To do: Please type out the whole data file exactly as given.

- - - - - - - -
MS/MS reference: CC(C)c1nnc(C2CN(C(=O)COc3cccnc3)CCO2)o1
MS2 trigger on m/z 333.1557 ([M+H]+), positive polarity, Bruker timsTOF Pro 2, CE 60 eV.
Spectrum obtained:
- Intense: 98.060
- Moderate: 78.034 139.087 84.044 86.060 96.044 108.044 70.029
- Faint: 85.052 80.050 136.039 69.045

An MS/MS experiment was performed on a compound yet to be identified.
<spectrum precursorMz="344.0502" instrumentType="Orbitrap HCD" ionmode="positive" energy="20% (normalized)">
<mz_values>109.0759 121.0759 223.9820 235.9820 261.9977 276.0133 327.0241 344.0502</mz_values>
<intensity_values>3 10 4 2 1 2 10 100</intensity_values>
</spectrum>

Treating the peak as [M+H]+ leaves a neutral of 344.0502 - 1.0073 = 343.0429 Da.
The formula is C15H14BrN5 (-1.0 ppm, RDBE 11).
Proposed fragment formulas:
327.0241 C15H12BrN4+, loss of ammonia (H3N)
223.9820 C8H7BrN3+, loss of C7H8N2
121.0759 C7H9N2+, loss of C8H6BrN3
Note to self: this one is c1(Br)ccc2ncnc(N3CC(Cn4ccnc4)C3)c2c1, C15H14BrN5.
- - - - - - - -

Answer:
MS/MS reference: CC(C)c1nnc(C2CN(C(=O)COc3cccnc3)CCO2)o1
MS2 trigger on m/z 333.1557 ([M+H]+), positive polarity, Bruker timsTOF Pro 2, CE 60 eV.
Spectrum obtained:
- Intense: 98.060
- Moderate: 78.034 139.087 84.044 86.060 96.044 108.044 70.029
- Faint: 85.052 80.050 136.039 69.045

An MS/MS experiment was performed on a compound yet to be identified.
<spectrum precursorMz="344.0502" instrumentType="Orbitrap HCD" ionmode="positive" energy="20% (normalized)">
<mz_values>109.0759 121.0759 223.9820 235.9820 261.9977 276.0133 327.0241 344.0502</mz_values>
<intensity_values>3 10 4 2 1 2 10 100</intensity_values>
</spectrum>

Treating the peak as [M+H]+ leaves a neutral of 344.0502 - 1.0073 = 343.0429 Da.
The formula is C15H14BrN5 (-1.0 ppm, RDBE 11).
Proposed fragment formulas:
327.0241 C15H12BrN4+, loss of ammonia (H3N)
223.9820 C8H7BrN3+, loss of C7H8N2
121.0759 C7H9N2+, loss of C8H6BrN3
Note to self: this one is c1(Br)ccc2ncnc(N3CC(Cn4ccnc4)C3)c2c1, C15H14BrN5.